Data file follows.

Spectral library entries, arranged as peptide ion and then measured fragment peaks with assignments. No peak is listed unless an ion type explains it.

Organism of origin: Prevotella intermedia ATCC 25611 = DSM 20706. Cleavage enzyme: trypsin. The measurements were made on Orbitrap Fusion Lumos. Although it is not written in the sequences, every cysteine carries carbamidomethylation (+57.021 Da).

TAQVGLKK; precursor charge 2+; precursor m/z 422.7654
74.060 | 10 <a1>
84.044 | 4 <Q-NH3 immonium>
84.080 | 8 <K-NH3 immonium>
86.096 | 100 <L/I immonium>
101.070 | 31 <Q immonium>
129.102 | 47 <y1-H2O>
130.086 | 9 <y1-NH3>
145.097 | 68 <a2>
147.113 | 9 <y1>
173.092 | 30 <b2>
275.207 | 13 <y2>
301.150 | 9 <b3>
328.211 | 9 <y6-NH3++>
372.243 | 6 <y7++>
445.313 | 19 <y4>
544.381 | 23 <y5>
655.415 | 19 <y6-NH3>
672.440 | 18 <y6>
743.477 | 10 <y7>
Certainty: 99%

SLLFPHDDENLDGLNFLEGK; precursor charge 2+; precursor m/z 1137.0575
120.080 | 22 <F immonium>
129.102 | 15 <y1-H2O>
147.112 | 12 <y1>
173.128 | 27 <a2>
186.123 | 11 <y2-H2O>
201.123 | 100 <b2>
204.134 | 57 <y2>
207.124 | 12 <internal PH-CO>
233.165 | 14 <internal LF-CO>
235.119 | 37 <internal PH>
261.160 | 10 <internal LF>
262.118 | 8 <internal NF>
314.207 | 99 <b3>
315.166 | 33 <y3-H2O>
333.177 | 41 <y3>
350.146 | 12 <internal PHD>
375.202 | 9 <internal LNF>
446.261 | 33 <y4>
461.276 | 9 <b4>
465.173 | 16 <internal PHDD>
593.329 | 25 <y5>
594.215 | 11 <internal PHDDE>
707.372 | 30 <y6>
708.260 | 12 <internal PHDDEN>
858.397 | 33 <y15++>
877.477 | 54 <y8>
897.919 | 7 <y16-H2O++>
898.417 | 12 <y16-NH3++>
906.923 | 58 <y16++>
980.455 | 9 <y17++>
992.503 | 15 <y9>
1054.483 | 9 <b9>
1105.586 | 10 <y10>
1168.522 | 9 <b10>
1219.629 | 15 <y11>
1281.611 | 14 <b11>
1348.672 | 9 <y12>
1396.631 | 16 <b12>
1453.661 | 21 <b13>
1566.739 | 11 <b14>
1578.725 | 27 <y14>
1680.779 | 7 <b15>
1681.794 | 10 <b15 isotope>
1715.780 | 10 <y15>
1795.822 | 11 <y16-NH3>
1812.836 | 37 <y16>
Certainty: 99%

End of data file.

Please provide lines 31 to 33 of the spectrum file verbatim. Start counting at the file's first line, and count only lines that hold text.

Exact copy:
204.134 | 57 <y2>
207.124 | 12 <internal PH-CO>
233.165 | 14 <internal LF-CO>